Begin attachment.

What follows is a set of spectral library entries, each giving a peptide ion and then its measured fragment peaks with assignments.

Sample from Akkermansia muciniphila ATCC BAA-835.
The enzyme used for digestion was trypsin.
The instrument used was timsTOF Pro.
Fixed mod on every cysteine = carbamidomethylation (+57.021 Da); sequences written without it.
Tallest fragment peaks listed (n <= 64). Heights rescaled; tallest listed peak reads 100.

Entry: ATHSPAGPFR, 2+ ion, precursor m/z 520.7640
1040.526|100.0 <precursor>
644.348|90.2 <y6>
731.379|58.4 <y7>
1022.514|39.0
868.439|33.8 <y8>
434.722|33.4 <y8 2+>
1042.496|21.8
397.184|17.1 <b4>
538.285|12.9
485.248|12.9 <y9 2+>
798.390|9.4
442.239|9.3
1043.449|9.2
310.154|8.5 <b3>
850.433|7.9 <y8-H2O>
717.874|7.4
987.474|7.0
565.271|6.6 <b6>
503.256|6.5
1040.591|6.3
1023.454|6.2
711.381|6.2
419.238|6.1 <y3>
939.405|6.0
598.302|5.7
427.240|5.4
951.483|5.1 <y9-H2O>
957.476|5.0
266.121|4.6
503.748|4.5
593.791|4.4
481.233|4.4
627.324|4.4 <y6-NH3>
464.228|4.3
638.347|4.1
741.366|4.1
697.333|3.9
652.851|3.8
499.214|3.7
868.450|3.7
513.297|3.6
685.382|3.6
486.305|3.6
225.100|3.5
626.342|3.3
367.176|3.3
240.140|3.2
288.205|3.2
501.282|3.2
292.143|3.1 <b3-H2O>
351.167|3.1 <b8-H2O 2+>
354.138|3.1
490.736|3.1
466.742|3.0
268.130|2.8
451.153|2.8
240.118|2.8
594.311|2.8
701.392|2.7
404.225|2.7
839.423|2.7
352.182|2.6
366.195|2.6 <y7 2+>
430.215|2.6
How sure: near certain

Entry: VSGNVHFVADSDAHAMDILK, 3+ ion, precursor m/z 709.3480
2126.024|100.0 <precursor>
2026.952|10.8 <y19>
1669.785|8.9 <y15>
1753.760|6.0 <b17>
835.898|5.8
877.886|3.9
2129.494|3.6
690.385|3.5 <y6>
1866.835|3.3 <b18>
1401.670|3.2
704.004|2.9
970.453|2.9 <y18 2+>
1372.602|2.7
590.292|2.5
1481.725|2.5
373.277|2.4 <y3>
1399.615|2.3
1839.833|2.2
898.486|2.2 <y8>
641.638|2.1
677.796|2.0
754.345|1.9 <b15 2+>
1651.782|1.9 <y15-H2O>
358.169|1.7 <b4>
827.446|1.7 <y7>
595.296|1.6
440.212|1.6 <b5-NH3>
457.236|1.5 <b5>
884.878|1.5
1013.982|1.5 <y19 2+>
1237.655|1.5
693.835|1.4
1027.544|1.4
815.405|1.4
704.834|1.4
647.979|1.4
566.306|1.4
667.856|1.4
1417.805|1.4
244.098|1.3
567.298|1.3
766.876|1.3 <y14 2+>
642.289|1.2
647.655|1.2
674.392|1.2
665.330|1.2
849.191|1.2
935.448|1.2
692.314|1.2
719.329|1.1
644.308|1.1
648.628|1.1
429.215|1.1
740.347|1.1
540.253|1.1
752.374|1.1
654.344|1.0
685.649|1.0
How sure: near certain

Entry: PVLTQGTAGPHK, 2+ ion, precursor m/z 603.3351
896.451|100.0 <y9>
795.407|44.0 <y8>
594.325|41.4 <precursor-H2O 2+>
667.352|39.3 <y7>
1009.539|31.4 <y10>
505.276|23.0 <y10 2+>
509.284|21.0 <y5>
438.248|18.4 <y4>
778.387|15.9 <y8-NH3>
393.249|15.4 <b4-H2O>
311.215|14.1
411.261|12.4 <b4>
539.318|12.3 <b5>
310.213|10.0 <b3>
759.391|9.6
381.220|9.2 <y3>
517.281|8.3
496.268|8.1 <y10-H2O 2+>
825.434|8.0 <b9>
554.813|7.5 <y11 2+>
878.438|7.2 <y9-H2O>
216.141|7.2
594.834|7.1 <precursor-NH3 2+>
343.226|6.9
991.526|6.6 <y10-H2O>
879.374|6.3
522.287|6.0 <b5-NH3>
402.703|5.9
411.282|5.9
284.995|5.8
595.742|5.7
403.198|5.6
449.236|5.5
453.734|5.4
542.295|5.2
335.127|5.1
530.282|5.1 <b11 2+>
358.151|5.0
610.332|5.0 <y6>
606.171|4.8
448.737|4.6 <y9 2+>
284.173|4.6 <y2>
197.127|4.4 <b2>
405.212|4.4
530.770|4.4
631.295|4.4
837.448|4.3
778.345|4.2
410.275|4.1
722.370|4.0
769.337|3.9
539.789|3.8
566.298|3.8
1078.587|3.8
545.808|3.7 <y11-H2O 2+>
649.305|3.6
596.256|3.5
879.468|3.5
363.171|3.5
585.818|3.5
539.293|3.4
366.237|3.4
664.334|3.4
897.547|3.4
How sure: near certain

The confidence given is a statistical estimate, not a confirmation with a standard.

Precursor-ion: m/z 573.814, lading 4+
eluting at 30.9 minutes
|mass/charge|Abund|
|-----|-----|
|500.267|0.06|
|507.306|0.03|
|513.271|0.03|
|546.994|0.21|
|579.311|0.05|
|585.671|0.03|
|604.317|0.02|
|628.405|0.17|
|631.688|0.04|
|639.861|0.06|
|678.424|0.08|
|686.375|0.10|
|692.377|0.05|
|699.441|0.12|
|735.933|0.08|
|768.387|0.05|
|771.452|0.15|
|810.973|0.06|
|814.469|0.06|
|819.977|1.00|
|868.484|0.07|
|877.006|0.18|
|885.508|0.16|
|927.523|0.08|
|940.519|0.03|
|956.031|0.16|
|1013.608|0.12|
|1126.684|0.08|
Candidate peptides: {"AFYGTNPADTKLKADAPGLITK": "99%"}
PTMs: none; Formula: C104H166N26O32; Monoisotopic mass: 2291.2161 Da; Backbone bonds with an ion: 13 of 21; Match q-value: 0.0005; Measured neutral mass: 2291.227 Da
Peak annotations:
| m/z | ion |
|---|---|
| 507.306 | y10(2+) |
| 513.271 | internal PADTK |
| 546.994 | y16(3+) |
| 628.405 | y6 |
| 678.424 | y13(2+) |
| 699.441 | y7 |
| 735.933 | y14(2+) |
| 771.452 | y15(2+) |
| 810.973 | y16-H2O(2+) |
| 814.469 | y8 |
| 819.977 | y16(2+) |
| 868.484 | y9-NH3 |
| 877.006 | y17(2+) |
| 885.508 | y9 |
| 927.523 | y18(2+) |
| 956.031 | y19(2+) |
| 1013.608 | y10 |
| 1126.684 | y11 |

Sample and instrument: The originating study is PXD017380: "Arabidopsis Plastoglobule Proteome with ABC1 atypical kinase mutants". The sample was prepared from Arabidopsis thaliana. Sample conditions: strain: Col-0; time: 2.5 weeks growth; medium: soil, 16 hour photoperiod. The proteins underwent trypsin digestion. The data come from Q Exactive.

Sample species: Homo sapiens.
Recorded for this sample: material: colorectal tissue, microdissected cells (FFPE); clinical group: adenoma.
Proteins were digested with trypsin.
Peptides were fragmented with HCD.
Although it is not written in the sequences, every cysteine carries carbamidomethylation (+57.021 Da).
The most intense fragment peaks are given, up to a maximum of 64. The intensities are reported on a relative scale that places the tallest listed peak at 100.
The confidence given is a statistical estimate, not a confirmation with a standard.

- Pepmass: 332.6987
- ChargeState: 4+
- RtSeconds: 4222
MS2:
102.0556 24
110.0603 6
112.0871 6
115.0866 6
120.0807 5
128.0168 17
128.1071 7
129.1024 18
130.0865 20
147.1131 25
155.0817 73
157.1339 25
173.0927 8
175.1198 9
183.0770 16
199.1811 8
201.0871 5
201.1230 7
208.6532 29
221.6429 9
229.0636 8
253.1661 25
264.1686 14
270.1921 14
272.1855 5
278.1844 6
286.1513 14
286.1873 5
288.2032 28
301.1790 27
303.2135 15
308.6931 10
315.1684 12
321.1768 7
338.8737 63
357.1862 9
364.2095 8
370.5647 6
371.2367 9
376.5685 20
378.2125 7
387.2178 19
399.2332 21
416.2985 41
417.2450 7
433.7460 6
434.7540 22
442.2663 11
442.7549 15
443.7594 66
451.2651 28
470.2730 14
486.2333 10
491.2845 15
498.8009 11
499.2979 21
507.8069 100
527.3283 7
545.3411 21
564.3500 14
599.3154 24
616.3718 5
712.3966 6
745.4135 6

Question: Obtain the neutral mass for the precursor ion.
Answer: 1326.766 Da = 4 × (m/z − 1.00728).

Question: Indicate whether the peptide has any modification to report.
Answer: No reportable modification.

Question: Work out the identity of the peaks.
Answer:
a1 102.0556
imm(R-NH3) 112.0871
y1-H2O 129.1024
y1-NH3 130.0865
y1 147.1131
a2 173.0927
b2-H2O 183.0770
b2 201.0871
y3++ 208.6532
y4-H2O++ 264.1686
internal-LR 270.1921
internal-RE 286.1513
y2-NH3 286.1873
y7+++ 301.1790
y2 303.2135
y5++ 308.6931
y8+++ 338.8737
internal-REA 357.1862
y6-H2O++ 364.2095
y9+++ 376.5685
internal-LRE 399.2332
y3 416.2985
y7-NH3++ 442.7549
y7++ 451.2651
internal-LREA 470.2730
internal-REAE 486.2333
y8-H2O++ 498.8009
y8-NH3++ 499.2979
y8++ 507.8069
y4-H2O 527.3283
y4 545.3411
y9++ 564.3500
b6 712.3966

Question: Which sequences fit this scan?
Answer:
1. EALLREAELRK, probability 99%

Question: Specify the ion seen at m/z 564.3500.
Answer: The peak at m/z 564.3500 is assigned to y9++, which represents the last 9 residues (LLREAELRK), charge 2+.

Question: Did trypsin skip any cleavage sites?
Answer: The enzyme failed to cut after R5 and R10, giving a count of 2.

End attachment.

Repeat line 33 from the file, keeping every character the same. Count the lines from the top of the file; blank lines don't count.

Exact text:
427.240|5.4